Monday, December 14, 2009

Clyde- the winter beast

Pictured above is Clyde, a Trek cruiser I bought five years ago just because I thought it looked cool, I mean how many bikes do you see these days with springer front ends? Spring, Summer and Fall Clyde is the go to bike for doing errands around town if it is raining. But the winter is where it really comes in to its own. Clyde has some features that really make this bike perfect for winter riding. A seven speed Shimano Nexus rear hub provides reliable shifting in the worst conditions and can be shifted even when you are not pedaling. It also avoids all the maintenance headaches of a rear derailleur and cassette in slushy winter conditions. It has always shifted no matter how cold it gets. It also has a rear coaster brake that always works no matter how cold, wet and nasty things are. The big fenders are a no brainer in wet weather. Overall, I was about 80% satisfied with the bike the way it came from the factory for winter conditions. This year I did two things that get me almost to 100% satisfaction. I installed big flat platform pedals from Atom Lab that have built in studs to grip the bottom of your boots. The second thing I did was to mount a set of Continental Spike Claw 120 tires. I could not believe the difference that the tires made in icy conditions. The 120 carbide studs are mounted on the outside edge of the tire tread and do not touch the road surface when you are riding straight but if you lean in to a turn or start to slide and fall the studs provide an amazing amount of grip. I went out recently in some very icy conditions and rode hard enough to where a fall was almost a given. I never fell or even came close even riding way too fast for conditions.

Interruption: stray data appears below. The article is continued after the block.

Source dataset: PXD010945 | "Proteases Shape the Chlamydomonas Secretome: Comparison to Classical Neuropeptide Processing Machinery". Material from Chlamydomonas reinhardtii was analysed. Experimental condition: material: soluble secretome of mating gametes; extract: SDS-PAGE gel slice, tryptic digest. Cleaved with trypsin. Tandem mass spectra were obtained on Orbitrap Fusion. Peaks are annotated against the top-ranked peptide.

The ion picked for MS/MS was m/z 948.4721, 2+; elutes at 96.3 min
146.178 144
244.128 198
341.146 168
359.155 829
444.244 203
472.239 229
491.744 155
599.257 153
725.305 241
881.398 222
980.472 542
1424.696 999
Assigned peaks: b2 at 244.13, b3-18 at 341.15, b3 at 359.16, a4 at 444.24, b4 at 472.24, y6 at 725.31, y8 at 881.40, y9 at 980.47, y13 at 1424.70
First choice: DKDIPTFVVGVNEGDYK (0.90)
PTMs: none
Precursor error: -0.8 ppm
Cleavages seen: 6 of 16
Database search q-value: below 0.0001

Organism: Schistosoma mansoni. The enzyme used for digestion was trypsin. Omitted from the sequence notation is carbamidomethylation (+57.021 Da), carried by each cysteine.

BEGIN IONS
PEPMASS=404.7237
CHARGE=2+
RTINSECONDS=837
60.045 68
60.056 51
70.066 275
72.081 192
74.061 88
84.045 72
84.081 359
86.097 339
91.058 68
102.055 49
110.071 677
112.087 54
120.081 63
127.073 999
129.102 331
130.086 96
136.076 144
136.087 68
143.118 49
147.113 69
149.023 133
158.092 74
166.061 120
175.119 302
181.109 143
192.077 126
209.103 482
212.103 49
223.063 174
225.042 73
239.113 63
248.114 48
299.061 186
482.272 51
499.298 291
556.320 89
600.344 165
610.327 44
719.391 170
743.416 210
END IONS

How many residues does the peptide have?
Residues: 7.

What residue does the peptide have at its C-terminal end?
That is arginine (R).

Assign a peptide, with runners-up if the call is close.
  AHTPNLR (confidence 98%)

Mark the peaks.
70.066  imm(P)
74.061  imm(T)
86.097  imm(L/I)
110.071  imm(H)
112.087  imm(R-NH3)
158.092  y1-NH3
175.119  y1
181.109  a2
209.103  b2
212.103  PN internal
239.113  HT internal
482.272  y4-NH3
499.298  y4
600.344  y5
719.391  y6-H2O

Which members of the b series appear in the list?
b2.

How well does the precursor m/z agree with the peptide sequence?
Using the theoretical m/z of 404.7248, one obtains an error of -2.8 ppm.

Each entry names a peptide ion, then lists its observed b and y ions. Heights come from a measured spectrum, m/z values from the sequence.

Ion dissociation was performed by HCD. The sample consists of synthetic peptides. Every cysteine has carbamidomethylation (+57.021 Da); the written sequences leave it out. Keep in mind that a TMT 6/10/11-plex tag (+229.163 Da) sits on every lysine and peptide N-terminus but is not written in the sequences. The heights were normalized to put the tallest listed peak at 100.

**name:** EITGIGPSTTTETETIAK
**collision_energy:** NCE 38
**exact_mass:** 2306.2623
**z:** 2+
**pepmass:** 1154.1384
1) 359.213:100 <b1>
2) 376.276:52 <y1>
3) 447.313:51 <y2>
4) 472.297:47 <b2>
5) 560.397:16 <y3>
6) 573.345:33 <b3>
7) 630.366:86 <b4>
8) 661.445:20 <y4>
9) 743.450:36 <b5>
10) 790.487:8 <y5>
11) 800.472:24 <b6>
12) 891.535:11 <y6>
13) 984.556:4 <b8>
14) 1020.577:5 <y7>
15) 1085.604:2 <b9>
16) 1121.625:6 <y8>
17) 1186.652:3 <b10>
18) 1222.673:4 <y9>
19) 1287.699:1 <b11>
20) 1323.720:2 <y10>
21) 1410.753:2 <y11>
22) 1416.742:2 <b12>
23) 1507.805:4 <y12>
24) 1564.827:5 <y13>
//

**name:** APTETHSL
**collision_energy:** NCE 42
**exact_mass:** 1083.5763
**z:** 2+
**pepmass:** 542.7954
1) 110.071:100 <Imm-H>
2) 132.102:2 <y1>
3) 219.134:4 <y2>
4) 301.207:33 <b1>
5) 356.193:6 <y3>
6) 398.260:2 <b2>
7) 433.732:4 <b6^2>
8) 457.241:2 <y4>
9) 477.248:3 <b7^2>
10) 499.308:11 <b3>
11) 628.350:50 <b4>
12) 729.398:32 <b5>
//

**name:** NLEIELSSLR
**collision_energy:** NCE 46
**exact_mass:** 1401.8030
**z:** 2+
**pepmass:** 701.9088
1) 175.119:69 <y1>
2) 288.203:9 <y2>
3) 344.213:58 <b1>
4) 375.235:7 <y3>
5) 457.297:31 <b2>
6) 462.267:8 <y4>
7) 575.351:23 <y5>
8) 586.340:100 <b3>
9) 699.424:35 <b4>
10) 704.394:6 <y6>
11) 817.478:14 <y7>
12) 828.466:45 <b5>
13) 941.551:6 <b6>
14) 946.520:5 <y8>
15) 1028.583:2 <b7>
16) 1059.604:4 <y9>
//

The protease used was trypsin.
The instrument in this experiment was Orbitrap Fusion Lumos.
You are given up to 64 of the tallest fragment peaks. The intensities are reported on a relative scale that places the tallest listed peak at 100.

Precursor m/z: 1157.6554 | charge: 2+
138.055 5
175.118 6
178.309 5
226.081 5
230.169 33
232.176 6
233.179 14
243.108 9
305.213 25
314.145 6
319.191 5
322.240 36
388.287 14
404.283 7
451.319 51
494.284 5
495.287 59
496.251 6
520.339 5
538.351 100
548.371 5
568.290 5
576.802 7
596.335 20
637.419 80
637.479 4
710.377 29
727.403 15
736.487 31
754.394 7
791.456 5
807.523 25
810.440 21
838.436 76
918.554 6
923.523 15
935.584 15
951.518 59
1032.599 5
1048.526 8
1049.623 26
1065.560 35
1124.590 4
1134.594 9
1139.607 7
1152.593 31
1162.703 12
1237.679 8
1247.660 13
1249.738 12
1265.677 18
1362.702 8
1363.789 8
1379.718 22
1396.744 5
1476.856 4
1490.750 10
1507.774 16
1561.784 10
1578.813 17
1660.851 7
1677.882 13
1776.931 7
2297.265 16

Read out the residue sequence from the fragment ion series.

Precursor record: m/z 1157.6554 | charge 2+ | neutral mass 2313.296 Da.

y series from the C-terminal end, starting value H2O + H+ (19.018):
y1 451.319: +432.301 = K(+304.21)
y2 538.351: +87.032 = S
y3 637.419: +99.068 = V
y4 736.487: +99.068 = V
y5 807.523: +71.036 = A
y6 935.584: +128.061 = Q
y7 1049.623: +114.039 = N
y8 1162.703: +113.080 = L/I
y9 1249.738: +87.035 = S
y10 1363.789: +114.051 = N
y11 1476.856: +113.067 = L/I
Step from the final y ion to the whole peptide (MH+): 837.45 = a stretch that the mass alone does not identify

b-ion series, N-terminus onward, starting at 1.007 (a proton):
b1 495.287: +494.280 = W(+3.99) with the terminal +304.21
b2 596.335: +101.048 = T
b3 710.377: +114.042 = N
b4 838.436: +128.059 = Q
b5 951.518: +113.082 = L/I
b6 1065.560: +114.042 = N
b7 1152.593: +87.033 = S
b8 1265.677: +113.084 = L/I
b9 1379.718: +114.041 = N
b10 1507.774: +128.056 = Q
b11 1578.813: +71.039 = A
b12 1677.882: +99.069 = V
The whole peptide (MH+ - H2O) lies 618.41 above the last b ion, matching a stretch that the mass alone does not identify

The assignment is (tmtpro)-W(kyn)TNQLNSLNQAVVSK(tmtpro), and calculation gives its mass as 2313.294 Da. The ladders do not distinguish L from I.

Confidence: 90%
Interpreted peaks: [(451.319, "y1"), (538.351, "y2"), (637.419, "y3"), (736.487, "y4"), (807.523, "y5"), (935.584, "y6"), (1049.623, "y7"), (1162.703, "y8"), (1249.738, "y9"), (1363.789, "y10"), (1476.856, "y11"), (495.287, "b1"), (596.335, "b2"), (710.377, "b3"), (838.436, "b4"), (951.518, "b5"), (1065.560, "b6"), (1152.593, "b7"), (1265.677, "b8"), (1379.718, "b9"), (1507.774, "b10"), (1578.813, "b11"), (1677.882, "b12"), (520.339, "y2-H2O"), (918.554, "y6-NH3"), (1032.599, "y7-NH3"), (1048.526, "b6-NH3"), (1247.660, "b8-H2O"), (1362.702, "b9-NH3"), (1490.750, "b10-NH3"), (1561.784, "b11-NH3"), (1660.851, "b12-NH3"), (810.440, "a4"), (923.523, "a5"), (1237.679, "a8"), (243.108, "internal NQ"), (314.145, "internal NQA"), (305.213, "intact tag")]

So if you like to ride bicycles, instead of putting it away when the leaves come off the trees keep going and try winter riding. Riding in the winter is really not that hard if you dress for it. I dress just about exactly like I would if I were going snow boarding and I am very comfortable out there.
You can go with a dedicated winter bike like I did or equip your bike so it handles the rougher conditions without problems. Either way you go it will open a new dimension of riding to you and you may find yourself thinking of bicycling as a winter sport AND hardcore hardtimes transportation like me. See you out there!

Friday, September 11, 2009

Alan Watts- A conversation

Alan Watts has a prominent place in my library with at least 27 titles on hand. He had a huge influence on me when I started reading his books right after leaving the military. Alan is also the person who introduced me to the TAO and guided my understanding. In 1971 he recorded for television " A Conversation with Myself" and it is amazing to listen to him clearly describe the problems we are encountering in society today. He saw very far and very clearly. The four parts run just shy of 1/2 hour in total. You won't be sorry if you watch the videos and take the time to read some of his books.

Wednesday, September 9, 2009

Alan Watts on Fear and Existence

I invite you to watch these two videos by Alan Watts. He is my all time favorite lecturer, author and explainer of Tao. He died back in the 70's but was far ahead of his time and this short lecture is very relevant to our time.

Monday, August 31, 2009

Hard times transportation